BSKYB takes sky-high gamble with pay TV

LONDON — That notorious risk-taker Rupert Murdoch is rolling the dice again Sept. 1.

He’s betting that about 750,000 Britons are willing to dig into their pockets to pay for a mix of existing channels — previously delivered free — and new services.

British Sky Broadcasting’s switch to an all-pay operation as of Sept. 1 is the latest strategic move by the increasingly profitable direct-to-home satellite operation.

BSkyB chief exec Sam Chisholm hails the multichannel initiative as “the model for expansion in the rest of Europe and around the world — you’ll see packages springing up all over.”

In Britain, this is just the start of multiplexing. Within a year, the number of channels will expand from 18 to 30, said BSkyB director of marketing and distribution David Chance.

But some skeptics say BSkyB, 50% owned by Murdoch’s News Corp., has overpriced the package and that quantity — 14 channels by early next year — cannot guarantee quality.

And no one knows how many people who previously bought a dish believing they wouldn’t have to fork out anything for the basic channels will feel cheated.

The risk is also being borne by those programmers in the package that aren’t owned or joint ventured with BSkyB.

The basic tier will cost T3.99 ($ 6) per month initially for those who signed up before Sept. 1, rising to T6.99 ($ 10.50) from Jan. 1.

At the regular T6.99, that works out to T83.88 ($ 125) a year — slightly higher than the BBC license fee levied on all TV homes.

But it’s free to those who subscribe to the premium services — the three movie channels and Sky Sports — which cost up to T19.99 ($ 30) a month.

It’s a gamble

“Of course there is an element of risk — every stage of Sky’s evolution (since it launched in 1989) has been a gamble,” said BSkyB director of programs David Elstein.

But Elstein figures that the lure of the multichannel package will boost dish sales to the extent that “even if we lost 200,000 dish homes, we could make that up in a month.”

Stock analysts believe the losses will be outweighed by the gains. “The people whom Sky will lose will be the generally light viewers, so that won’t hurt their advertising revenues,” said Guy Lamming of brokers James Capel.

“Sky will get bucket loads of money from new subscribers. It’s a good collection of programs and I think people will be prepared to pay for it,” added Lamming, who values BSkyB at T2 billion ($ 3 billion).

The broadcaster recorded weekly operating profits right through the fiscal year ending June 30, and revenues grew by more than 60% due to continued growth in subscribers, News Corp. reported Aug. 25. It sustained heavy losses until the previous year.

Apart from Sky One (entertainment) and Sky News, the lineup includes Bravo, Discovery, the Children’s Channel, U.K. Gold and MTV, plus start-up services the Family Channel, U.K. Living, Nickelodeon (a Viacom-BSkyB co-venture) and country music warbler CMT Europe.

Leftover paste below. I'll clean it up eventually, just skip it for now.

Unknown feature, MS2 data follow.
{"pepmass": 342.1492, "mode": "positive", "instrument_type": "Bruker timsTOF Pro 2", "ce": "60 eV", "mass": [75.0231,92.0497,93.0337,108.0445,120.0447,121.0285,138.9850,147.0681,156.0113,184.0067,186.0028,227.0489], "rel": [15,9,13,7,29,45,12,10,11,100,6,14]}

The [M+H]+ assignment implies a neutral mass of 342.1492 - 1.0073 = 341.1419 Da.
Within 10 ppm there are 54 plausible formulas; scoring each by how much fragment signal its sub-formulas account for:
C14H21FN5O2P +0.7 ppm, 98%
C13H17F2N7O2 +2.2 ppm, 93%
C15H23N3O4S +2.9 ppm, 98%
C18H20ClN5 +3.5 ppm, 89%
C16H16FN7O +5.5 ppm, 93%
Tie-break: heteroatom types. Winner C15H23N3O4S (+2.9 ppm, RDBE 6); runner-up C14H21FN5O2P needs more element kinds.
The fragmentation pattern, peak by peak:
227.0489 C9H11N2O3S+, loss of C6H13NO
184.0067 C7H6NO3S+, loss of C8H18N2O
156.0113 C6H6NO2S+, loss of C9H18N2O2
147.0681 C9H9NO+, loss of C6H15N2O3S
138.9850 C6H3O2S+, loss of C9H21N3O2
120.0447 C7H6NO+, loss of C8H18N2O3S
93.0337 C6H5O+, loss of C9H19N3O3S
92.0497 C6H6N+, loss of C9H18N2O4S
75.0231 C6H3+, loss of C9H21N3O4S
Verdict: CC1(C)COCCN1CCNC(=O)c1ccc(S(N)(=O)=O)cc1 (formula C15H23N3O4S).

Home shopping purveyor QVC (in which BSkyB is partnering the U.S. channel) launches Oct. 1. The last two entrants, Viacom’s Nick at Nite and VH-1, will come on stream early next year.

The new BSkyB channels will have a delayed start on cable. Programmers had to negotiate carriage terms with cable operators, and most are aiming to launch Oct. 1. The cable systems are worried because they’re already charging their subscribers more for the basic service than dish owners will pay for the new package.

Looking overseas

BSkyB execs won’t drop any hints about other likely additions, but it’s thought that another sports channel is in the works, and that a number of U.S. cablers like the Sci-Fi Channel, Lifetime and Disney are eyeing the BSkyB system as an entree to Europe.

Currently about 2.7 million homes subscribe to one or more of BSkyB’s premium channels. The new package is aimed at the 750,000 satellite and cable homes that don’t subscribe — and the 18 million homes that so far have ignored the cable/sat revolution.

The shift to all-pay channels suggests that by itself, advertising can’t support the existing BSkyB channels, let alone the plethora of new programmers. BSkyB derives only 20% of its revenues from advertising.

“This is fundamentally a subscription-driven business,” said Chisholm.

Dish protection

It’s also part of BSkyB’s strategy to protect and promote the dish market against the growing advance of cable, where revenues are shared with cable operators.

“For too long we’ve had the free-to-air channels and the premium services, with nothing in between,” said Elstein.

These new channels “could not happen” if they were not underpinned by BSkyB’s existing subscriber universe and subscription management system, Elstein contends. He acknowledges the fresh competition could cannibalize some of BSkyB’s viewers and ad revenues, but believes that overall they will strengthen the satellite broadcasting business.

The upshot will be more dish sales, more subscribers for BSkyB’s premium channels and a broader social profile among the sat audience, he said.

According to Chance, churn rates should drop because the premium movie tier has the added attraction of the multichannels.

Sky News and MTV will remain in the clear, at least for now; latter won’t get a slice of the subscription revenues until it becomes encrypted.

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